Meet 'The Chromies,' California Chrome's unprecedented fan base

Photo by Horsephotos/Getty Images

Racehorse California Chrome has amassed an unprecedented fan base, composed of mostly women.

As Maureen Pollock was rushed into heart surgery in May 2015, she thought of her children. And of California Chrome.

"Do the best job you can," she told the surgeons. "I want to see California Chrome race again."

At the time, no one knew whether the 2014 Kentucky Derby winner and American Horse of the Year would return to the racetrack. An ambitious plan for a triumph on the turf at the 2015 Royal Ascot in England would prove too much -- he withdrew with a bruised foot and returned to the United States.

But Pollock is a "Chromie," one of tens of thousands of fans who kept the faith. And this year, Chrome came back stronger than ever. On Aug. 20, Pollock watched from the grandstand at the Del Mar, California, racetrack for the TVG Pacific Classic. When the gates burst open, Chrome abandoned his usual stalking spot and leaped ahead of some of the nation's best horses. He sailed along on his own, with no further urging by jockey Victor Espinoza, and won the race.

"Praise the Lord," Pollock texted to a friend.

The Chromies, a large majority of whom are women, are a fan group unprecedented in modern-day horse racing. Many top racehorses, including Zenyatta (the first mare to win the Breeders' Cup Classic), Triple Crown winner American Pharoah and undefeated filly Songbird, have official Facebook pages, but Chrome's following surpasses that.

Chrome not only has an official page, but fans run many other pages -- "Everything California Chrome," "California Chrome - Up Close," "Paddock Chronicles," "Mucho Chrome," "Bring Chrome Home" and others -- all filled with joy for Chrome's amazing year of six-straight wins:

"It's amazing how this horse can bring us so much happiness, new friendships, and everything there is to be a Chromie."

"We love you Chrome. You lift our spirits in this crazy world today."

"He has worked so hard ... came from 'nothing' ... and now on the absolute top of his game ... HE IS THE AMERICAN DREAM ..."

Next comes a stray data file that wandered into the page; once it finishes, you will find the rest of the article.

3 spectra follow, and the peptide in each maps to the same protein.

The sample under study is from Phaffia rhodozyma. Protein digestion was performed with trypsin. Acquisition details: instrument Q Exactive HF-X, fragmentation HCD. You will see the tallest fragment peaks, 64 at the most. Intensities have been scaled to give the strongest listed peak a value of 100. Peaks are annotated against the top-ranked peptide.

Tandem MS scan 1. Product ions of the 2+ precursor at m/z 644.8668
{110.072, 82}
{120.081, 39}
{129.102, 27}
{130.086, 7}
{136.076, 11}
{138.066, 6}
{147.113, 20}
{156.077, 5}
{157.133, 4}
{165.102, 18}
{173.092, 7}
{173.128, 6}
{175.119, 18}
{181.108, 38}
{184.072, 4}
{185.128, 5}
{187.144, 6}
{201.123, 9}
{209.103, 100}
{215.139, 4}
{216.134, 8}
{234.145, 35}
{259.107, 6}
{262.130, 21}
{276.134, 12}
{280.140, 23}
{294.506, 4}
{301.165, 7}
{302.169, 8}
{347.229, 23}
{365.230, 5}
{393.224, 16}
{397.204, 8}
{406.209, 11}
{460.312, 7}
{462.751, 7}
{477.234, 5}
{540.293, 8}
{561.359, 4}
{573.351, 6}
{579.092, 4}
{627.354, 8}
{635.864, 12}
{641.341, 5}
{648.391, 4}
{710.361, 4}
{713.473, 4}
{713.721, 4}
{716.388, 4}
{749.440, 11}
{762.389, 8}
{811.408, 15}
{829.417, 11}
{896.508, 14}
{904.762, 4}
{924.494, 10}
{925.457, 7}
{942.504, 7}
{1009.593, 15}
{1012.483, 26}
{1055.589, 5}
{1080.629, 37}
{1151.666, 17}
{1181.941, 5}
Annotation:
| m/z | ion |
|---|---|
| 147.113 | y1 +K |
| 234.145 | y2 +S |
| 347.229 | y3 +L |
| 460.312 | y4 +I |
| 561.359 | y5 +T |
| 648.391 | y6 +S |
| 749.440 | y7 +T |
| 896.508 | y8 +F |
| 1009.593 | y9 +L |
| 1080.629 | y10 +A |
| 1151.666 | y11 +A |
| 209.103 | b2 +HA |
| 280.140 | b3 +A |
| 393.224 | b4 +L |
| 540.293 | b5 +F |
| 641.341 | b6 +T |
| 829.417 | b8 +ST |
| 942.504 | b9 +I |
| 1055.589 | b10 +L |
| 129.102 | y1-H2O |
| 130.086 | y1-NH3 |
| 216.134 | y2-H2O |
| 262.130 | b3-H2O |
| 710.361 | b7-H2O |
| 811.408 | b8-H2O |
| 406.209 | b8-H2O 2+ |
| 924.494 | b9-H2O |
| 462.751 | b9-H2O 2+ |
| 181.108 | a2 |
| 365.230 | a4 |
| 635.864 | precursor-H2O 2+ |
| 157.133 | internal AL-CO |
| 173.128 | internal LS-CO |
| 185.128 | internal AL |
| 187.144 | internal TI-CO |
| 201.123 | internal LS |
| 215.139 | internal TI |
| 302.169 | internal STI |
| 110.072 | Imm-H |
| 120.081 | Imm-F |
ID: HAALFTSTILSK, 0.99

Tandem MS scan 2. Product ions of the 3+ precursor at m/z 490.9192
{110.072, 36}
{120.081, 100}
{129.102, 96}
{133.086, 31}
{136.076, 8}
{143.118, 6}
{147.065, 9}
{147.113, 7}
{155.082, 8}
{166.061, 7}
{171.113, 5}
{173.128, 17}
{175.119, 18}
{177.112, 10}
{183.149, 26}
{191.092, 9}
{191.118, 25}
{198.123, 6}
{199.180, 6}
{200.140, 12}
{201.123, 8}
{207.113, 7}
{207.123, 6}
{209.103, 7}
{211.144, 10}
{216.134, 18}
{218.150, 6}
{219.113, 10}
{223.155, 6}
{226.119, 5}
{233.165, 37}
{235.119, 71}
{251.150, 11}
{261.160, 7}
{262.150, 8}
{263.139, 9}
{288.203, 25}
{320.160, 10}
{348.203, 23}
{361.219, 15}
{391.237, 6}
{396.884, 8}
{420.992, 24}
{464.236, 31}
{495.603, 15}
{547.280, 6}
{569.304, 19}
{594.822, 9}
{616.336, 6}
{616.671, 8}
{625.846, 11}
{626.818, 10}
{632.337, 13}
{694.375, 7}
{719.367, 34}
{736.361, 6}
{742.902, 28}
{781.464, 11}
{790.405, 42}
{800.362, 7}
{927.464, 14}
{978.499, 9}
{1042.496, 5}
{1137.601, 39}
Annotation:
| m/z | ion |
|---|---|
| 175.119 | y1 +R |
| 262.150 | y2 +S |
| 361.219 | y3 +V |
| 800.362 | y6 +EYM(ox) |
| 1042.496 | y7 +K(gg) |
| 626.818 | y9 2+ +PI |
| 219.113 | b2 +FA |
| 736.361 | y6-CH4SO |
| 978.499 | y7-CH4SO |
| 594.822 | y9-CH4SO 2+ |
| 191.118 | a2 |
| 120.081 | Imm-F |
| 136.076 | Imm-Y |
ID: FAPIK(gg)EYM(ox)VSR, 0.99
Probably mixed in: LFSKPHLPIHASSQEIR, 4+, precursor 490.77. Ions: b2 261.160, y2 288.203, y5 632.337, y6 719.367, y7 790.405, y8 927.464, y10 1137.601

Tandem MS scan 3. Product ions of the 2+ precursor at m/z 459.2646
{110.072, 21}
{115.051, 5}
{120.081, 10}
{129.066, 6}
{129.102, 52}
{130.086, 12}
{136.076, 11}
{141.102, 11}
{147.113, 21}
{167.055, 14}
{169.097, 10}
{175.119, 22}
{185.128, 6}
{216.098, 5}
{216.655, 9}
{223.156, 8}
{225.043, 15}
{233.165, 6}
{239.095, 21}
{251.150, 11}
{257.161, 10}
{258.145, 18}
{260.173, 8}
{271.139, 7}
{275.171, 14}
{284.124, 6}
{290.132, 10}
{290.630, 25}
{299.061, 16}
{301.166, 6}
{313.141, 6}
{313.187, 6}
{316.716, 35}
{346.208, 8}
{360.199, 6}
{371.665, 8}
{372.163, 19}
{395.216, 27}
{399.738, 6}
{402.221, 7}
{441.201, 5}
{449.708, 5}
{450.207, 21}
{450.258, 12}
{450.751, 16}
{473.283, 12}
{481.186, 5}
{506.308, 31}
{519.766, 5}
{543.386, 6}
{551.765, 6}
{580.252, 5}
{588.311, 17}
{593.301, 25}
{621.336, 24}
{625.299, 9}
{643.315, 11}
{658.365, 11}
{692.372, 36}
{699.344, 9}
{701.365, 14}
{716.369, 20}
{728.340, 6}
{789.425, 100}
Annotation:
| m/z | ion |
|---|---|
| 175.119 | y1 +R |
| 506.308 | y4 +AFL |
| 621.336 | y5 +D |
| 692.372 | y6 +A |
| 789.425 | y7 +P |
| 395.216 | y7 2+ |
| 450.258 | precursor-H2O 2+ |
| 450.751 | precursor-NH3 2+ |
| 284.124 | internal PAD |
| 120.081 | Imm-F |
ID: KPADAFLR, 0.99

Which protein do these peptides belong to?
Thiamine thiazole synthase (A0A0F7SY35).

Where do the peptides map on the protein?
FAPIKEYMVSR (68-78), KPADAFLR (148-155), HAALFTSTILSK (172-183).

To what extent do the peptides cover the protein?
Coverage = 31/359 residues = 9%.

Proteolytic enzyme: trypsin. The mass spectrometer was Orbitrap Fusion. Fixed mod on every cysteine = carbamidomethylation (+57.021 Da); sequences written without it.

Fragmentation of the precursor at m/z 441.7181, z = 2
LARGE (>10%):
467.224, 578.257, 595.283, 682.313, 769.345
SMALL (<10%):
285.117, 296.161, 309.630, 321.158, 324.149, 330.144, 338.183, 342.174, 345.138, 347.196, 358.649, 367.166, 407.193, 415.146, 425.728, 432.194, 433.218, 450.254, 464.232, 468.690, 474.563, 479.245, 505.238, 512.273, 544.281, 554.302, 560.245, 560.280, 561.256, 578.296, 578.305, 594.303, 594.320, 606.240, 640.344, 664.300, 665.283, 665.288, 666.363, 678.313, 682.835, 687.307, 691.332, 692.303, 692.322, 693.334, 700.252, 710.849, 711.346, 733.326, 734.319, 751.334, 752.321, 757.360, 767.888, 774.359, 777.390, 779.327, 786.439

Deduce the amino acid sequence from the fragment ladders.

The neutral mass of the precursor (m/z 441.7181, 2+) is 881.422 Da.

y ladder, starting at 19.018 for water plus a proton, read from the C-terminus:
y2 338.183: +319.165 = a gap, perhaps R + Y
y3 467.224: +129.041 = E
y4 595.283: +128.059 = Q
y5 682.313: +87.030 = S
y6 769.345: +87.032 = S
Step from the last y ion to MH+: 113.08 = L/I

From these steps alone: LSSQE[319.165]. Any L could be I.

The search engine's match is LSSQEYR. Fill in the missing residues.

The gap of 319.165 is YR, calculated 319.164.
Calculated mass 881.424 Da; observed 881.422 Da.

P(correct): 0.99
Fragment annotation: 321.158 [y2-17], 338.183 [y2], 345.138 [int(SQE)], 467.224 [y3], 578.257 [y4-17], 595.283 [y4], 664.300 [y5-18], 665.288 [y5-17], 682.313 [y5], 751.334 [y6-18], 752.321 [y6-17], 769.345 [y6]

Photo by Kaz Ishida/Eclipse Sportswire/Getty Images

California Chrome with his jockey Victor Espinoza.

Chrome, who has won $13.4 million, the highest ever for an American racehorse, is the favorite to win the Nov. 5 Breeders' Cup Classic.

The rare combination of a super horse, loving people, unprecedented access, a longer-than-usual racing career and social media has nurtured the nation of Chromies. They've even fallen in love with those around him, including trainer Art Sherman, 79, groom Raul Rodriguez and exercise rider Dihigi Gladney, who are always by his side. The Chromies also cheered jockey Espinoza when he won the Triple Crown atop American Pharoah last year.

"Can anyone say enough about you Raul Rodriquez? I do not think so!! The hard work, dedication, tireless days and nights grooming to keep the most famous horse on our planet today feeling Healthy, Happy, Safe, and Loved [sic]."

"Thank you so much for sharing all the videos and photos, I love watching him, he is perfection at its best!! What an awesome team he has behind him and thanks for taking such great care of him!!"

Courtesy Robyn Cosio

The Chromies are even fans of the racehorse's staff. Here, groom Raul Rodriguez poses with California Chrome and Robyn Cosio.

After Chrome returned from England last year, his former owner Steve Coburn sold his minority share to Taylor Made Farm in Nicholasville, Kentucky. Founded by the late Joe Taylor and four of his sons, the farm is now the largest thoroughbred sales agent in the nation.

Though the Taylors had never been involved much in racing horses, they checked Chrome over, rested him and decided to have fun. And the owners of top-class mares, who will be bred to Chrome, joined the syndicate.

"I'd like to inspire people through Chrome," Taylor Made president Duncan Taylor said after a Chrome fan day last September.

During Chrome's time off last fall at the farm, about 500 fans were allowed to pet, hug and kiss their hero. (Another 500 visited him in April.) They met a kind and intelligent stallion that lives up to their idolization. Tours of the farm reassured Chromies that he will have a wonderful home for his stallion career.

"Aren't they just the answer to all our prayers...more than I could have ever expected."

"I can't thank you enough for your postings -- they really make a person feel like they were there and for those of us left on the outside looking in -- well, it makes you feel more a part of things!"

On Oct. 1, Duncan Taylor was at Santa Anita Park awaiting Chrome's race that afternoon, handing out "Vote Chrome for President" buttons. There there's now even a "California Chrome for President" Facebook page.

"Chrome is the only one who brings people together."

What does Chrome think of his Chromies? "He loves the attention," said his spokesman Alan Sherman. "When he starts hearing cameras click, he'll prick his ears and pose. He's the man."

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